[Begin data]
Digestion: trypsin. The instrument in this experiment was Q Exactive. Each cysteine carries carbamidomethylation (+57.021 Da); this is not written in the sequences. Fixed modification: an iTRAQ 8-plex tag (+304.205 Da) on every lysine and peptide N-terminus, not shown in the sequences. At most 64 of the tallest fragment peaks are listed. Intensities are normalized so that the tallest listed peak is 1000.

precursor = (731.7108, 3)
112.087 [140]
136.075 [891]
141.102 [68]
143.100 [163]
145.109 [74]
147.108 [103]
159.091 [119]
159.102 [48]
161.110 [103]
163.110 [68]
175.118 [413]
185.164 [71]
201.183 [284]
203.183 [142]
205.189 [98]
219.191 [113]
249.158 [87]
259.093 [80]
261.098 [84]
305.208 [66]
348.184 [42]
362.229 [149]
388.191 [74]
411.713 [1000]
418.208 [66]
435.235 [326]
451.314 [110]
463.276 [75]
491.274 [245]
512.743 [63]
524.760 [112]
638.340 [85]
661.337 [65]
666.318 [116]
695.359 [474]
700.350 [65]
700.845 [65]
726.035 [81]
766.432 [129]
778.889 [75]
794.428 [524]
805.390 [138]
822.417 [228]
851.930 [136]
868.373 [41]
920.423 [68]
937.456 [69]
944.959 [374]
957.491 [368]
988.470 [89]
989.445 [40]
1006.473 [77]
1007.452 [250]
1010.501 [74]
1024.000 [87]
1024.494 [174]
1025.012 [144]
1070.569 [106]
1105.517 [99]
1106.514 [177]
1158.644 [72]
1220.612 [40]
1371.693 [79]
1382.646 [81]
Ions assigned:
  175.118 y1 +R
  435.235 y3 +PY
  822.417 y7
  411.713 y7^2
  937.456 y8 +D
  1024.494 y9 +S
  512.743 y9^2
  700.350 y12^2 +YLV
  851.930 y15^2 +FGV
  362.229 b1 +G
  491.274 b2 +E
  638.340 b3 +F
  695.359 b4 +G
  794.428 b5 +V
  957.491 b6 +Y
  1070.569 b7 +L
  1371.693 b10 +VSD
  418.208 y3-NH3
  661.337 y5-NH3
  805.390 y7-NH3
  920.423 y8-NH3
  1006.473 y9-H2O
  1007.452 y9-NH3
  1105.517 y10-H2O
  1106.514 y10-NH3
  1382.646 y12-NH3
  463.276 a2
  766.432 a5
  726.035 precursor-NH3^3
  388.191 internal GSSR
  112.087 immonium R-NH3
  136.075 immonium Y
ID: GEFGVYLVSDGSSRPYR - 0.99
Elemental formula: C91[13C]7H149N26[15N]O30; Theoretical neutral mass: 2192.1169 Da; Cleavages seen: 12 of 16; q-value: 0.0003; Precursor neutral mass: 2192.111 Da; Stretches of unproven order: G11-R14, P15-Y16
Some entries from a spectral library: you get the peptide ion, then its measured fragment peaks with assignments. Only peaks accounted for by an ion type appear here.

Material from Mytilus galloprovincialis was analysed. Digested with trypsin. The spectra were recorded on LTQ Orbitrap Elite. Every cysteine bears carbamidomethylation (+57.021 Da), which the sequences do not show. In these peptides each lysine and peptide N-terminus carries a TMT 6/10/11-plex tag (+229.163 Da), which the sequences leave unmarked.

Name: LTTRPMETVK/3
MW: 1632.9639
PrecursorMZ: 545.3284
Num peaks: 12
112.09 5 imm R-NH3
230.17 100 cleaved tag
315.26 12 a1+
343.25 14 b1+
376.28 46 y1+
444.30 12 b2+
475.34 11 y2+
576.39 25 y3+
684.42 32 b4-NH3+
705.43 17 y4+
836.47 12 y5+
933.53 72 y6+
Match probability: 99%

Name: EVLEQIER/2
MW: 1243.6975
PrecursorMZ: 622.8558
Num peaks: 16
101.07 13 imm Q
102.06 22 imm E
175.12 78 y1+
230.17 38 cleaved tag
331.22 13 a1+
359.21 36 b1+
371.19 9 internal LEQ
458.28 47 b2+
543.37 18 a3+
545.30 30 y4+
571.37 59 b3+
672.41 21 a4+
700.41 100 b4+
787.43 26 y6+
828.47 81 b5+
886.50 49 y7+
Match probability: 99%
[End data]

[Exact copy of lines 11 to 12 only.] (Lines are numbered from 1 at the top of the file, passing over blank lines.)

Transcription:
161.110 [103]
163.110 [68]